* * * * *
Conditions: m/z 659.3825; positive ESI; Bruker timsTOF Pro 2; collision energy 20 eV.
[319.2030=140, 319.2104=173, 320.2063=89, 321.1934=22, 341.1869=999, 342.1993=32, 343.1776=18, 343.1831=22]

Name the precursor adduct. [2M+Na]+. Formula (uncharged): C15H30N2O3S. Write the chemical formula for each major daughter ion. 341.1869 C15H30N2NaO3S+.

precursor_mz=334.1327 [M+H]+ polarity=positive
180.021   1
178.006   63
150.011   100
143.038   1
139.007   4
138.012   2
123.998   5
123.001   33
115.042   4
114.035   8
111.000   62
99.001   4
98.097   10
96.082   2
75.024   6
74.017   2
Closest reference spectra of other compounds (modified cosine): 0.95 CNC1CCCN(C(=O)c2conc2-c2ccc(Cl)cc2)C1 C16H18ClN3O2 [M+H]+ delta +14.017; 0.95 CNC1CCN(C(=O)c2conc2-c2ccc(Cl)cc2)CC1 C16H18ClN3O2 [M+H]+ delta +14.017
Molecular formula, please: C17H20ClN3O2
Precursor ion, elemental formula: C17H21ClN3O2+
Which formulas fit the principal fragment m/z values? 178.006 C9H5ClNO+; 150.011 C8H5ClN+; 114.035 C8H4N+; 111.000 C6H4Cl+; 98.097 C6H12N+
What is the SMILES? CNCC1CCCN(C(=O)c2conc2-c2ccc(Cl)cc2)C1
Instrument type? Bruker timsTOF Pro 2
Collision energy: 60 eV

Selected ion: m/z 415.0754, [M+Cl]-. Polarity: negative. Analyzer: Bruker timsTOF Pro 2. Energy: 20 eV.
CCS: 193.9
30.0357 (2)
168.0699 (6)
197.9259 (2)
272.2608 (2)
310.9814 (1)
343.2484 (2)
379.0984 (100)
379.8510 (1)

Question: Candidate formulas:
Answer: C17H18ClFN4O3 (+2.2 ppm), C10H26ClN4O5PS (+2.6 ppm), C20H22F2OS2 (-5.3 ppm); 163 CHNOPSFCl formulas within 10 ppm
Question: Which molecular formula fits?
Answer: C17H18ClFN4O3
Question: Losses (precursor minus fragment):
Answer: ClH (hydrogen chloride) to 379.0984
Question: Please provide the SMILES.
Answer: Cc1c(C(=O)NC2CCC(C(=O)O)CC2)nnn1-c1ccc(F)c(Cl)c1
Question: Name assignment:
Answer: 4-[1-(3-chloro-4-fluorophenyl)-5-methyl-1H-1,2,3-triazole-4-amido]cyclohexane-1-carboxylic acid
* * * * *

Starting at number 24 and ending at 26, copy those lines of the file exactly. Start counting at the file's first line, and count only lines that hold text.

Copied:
Which formulas fit the principal fragment m/z values? 178.006 C9H5ClNO+; 150.011 C8H5ClN+; 114.035 C8H4N+; 111.000 C6H4Cl+; 98.097 C6H12N+
What is the SMILES? CNCC1CCCN(C(=O)c2conc2-c2ccc(Cl)cc2)C1
Instrument type? Bruker timsTOF Pro 2